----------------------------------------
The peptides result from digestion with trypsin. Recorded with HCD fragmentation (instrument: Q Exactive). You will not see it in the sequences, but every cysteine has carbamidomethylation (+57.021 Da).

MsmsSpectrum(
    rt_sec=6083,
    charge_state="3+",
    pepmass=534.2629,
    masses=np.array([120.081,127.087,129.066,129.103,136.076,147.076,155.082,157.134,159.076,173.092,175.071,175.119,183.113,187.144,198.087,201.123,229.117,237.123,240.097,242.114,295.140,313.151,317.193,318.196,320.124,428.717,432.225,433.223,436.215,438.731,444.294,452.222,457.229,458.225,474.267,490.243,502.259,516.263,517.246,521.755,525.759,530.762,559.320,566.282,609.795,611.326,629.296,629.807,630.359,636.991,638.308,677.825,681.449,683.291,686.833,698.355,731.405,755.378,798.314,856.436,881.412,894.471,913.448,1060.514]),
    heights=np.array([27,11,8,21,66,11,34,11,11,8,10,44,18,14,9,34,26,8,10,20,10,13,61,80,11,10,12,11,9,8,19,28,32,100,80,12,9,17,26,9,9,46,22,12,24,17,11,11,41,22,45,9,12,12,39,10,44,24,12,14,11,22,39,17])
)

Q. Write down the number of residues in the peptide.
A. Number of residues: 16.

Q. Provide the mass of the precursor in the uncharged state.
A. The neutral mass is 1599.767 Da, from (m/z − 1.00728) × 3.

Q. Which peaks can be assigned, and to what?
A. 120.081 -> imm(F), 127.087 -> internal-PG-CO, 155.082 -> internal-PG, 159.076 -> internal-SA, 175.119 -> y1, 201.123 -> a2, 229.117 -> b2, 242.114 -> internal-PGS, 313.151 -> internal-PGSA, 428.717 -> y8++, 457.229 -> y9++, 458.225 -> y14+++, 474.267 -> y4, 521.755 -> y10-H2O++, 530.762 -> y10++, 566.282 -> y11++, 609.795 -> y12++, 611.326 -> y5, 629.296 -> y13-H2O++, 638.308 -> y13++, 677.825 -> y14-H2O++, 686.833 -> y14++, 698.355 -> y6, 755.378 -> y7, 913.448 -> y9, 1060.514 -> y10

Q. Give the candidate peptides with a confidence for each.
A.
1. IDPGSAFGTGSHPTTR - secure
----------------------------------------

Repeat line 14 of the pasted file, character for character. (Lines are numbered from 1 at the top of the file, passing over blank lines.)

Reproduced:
A. 120.081 -> imm(F), 127.087 -> internal-PG-CO, 155.082 -> internal-PG, 159.076 -> internal-SA, 175.119 -> y1, 201.123 -> a2, 229.117 -> b2, 242.114 -> internal-PGS, 313.151 -> internal-PGSA, 428.717 -> y8++, 457.229 -> y9++, 458.225 -> y14+++, 474.267 -> y4, 521.755 -> y10-H2O++, 530.762 -> y10++, 566.282 -> y11++, 609.795 -> y12++, 611.326 -> y5, 629.296 -> y13-H2O++, 638.308 -> y13++, 677.825 -> y14-H2O++, 686.833 -> y14++, 698.355 -> y6, 755.378 -> y7, 913.448 -> y9, 1060.514 -> y10